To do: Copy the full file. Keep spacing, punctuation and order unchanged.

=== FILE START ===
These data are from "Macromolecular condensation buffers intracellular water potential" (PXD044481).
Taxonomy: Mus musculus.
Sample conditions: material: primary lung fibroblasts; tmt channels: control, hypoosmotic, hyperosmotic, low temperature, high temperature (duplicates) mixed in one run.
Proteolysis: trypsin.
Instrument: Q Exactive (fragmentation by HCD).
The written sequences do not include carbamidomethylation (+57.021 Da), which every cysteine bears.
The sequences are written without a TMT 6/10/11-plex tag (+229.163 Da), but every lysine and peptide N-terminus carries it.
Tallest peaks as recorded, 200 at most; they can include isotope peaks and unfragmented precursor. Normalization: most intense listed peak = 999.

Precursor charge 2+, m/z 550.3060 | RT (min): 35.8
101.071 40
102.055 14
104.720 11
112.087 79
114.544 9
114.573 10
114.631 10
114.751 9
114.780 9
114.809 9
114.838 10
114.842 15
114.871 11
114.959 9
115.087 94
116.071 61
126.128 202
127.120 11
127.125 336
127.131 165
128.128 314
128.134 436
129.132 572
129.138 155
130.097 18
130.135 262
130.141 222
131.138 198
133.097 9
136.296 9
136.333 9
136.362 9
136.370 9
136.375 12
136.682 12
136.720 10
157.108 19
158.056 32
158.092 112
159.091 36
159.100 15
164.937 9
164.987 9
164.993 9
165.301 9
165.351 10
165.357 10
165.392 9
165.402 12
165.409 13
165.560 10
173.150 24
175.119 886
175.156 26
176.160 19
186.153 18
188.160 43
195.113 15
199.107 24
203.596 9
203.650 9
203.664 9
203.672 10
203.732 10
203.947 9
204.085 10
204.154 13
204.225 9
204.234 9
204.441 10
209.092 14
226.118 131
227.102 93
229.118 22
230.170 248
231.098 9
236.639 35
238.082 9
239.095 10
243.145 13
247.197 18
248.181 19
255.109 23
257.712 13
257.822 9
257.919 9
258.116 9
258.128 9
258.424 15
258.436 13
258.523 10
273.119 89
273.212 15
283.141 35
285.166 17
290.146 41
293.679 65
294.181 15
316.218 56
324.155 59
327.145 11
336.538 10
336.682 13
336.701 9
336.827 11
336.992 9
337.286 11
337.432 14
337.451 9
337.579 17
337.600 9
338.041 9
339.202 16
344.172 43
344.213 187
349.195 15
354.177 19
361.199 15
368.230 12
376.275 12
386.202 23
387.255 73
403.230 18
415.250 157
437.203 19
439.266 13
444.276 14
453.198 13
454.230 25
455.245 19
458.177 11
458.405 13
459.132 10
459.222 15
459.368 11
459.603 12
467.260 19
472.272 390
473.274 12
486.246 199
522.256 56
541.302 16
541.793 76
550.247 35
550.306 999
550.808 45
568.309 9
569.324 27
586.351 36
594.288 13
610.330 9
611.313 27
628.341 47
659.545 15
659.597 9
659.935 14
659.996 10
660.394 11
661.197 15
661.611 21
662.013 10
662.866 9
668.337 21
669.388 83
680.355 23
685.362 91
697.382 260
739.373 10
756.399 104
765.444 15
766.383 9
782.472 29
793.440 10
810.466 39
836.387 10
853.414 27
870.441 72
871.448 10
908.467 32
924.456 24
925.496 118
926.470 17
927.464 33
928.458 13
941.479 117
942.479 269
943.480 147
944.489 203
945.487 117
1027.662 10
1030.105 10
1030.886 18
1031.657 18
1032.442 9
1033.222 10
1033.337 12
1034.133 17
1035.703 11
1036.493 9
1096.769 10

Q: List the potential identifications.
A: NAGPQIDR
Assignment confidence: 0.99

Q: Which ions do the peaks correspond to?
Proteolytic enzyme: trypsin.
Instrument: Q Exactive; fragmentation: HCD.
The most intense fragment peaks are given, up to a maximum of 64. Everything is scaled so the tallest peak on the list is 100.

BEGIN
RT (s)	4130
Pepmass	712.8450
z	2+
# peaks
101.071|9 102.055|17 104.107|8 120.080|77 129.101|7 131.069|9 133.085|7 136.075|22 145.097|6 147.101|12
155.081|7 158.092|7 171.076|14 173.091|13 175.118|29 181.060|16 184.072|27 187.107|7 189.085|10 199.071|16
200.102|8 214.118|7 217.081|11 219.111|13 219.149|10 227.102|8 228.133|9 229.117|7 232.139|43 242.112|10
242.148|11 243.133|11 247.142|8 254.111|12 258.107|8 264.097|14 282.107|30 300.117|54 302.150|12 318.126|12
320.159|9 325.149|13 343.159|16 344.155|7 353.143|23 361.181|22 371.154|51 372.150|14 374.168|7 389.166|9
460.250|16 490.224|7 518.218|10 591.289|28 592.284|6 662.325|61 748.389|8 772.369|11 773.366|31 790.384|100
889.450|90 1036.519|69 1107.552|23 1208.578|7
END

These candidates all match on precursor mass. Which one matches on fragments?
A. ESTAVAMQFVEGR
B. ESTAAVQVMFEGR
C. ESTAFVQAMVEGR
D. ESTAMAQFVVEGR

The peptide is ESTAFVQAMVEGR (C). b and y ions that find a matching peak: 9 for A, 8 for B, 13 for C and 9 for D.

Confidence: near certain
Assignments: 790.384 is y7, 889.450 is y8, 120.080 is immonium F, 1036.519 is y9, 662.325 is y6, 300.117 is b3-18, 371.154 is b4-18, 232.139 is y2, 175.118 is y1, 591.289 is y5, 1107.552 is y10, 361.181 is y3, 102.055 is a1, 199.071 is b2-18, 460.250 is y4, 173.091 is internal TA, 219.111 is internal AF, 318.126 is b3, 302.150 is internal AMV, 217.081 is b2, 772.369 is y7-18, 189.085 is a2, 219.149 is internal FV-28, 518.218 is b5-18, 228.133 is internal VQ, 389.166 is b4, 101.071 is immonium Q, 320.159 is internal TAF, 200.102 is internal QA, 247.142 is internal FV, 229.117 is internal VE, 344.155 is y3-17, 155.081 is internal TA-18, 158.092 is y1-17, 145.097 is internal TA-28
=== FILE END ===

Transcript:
These data are from "Macromolecular condensation buffers intracellular water potential" (PXD044481).
Taxonomy: Mus musculus.
Sample conditions: material: primary lung fibroblasts; tmt channels: control, hypoosmotic, hyperosmotic, low temperature, high temperature (duplicates) mixed in one run.
Proteolysis: trypsin.
Instrument: Q Exactive (fragmentation by HCD).
The written sequences do not include carbamidomethylation (+57.021 Da), which every cysteine bears.
The sequences are written without a TMT 6/10/11-plex tag (+229.163 Da), but every lysine and peptide N-terminus carries it.
Tallest peaks as recorded, 200 at most; they can include isotope peaks and unfragmented precursor. Normalization: most intense listed peak = 999.

Precursor charge 2+, m/z 550.3060 | RT (min): 35.8
101.071 40
102.055 14
104.720 11
112.087 79
114.544 9
114.573 10
114.631 10
114.751 9
114.780 9
114.809 9
114.838 10
114.842 15
114.871 11
114.959 9
115.087 94
116.071 61
126.128 202
127.120 11
127.125 336
127.131 165
128.128 314
128.134 436
129.132 572
129.138 155
130.097 18
130.135 262
130.141 222
131.138 198
133.097 9
136.296 9
136.333 9
136.362 9
136.370 9
136.375 12
136.682 12
136.720 10
157.108 19
158.056 32
158.092 112
159.091 36
159.100 15
164.937 9
164.987 9
164.993 9
165.301 9
165.351 10
165.357 10
165.392 9
165.402 12
165.409 13
165.560 10
173.150 24
175.119 886
175.156 26
176.160 19
186.153 18
188.160 43
195.113 15
199.107 24
203.596 9
203.650 9
203.664 9
203.672 10
203.732 10
203.947 9
204.085 10
204.154 13
204.225 9
204.234 9
204.441 10
209.092 14
226.118 131
227.102 93
229.118 22
230.170 248
231.098 9
236.639 35
238.082 9
239.095 10
243.145 13
247.197 18
248.181 19
255.109 23
257.712 13
257.822 9
257.919 9
258.116 9
258.128 9
258.424 15
258.436 13
258.523 10
273.119 89
273.212 15
283.141 35
285.166 17
290.146 41
293.679 65
294.181 15
316.218 56
324.155 59
327.145 11
336.538 10
336.682 13
336.701 9
336.827 11
336.992 9
337.286 11
337.432 14
337.451 9
337.579 17
337.600 9
338.041 9
339.202 16
344.172 43
344.213 187
349.195 15
354.177 19
361.199 15
368.230 12
376.275 12
386.202 23
387.255 73
403.230 18
415.250 157
437.203 19
439.266 13
444.276 14
453.198 13
454.230 25
455.245 19
458.177 11
458.405 13
459.132 10
459.222 15
459.368 11
459.603 12
467.260 19
472.272 390
473.274 12
486.246 199
522.256 56
541.302 16
541.793 76
550.247 35
550.306 999
550.808 45
568.309 9
569.324 27
586.351 36
594.288 13
610.330 9
611.313 27
628.341 47
659.545 15
659.597 9
659.935 14
659.996 10
660.394 11
661.197 15
661.611 21
662.013 10
662.866 9
668.337 21
669.388 83
680.355 23
685.362 91
697.382 260
739.373 10
756.399 104
765.444 15
766.383 9
782.472 29
793.440 10
810.466 39
836.387 10
853.414 27
870.441 72
871.448 10
908.467 32
924.456 24
925.496 118
926.470 17
927.464 33
928.458 13
941.479 117
942.479 269
943.480 147
944.489 203
945.487 117
1027.662 10
1030.105 10
1030.886 18
1031.657 18
1032.442 9
1033.222 10
1033.337 12
1034.133 17
1035.703 11
1036.493 9
1096.769 10

Q: List the potential identifications.
A: NAGPQIDR
Assignment confidence: 0.99

Q: Which ions do the peaks correspond to?
Proteolytic enzyme: trypsin.
Instrument: Q Exactive; fragmentation: HCD.
The most intense fragment peaks are given, up to a maximum of 64. Everything is scaled so the tallest peak on the list is 100.

BEGIN
RT (s)	4130
Pepmass	712.8450
z	2+
# peaks
101.071|9 102.055|17 104.107|8 120.080|77 129.101|7 131.069|9 133.085|7 136.075|22 145.097|6 147.101|12
155.081|7 158.092|7 171.076|14 173.091|13 175.118|29 181.060|16 184.072|27 187.107|7 189.085|10 199.071|16
200.102|8 214.118|7 217.081|11 219.111|13 219.149|10 227.102|8 228.133|9 229.117|7 232.139|43 242.112|10
242.148|11 243.133|11 247.142|8 254.111|12 258.107|8 264.097|14 282.107|30 300.117|54 302.150|12 318.126|12
320.159|9 325.149|13 343.159|16 344.155|7 353.143|23 361.181|22 371.154|51 372.150|14 374.168|7 389.166|9
460.250|16 490.224|7 518.218|10 591.289|28 592.284|6 662.325|61 748.389|8 772.369|11 773.366|31 790.384|100
889.450|90 1036.519|69 1107.552|23 1208.578|7
END

These candidates all match on precursor mass. Which one matches on fragments?
A. ESTAVAMQFVEGR
B. ESTAAVQVMFEGR
C. ESTAFVQAMVEGR
D. ESTAMAQFVVEGR

The peptide is ESTAFVQAMVEGR (C). b and y ions that find a matching peak: 9 for A, 8 for B, 13 for C and 9 for D.

Confidence: near certain
Assignments: 790.384 is y7, 889.450 is y8, 120.080 is immonium F, 1036.519 is y9, 662.325 is y6, 300.117 is b3-18, 371.154 is b4-18, 232.139 is y2, 175.118 is y1, 591.289 is y5, 1107.552 is y10, 361.181 is y3, 102.055 is a1, 199.071 is b2-18, 460.250 is y4, 173.091 is internal TA, 219.111 is internal AF, 318.126 is b3, 302.150 is internal AMV, 217.081 is b2, 772.369 is y7-18, 189.085 is a2, 219.149 is internal FV-28, 518.218 is b5-18, 228.133 is internal VQ, 389.166 is b4, 101.071 is immonium Q, 320.159 is internal TAF, 200.102 is internal QA, 247.142 is internal FV, 229.117 is internal VE, 344.155 is y3-17, 155.081 is internal TA-18, 158.092 is y1-17, 145.097 is internal TA-28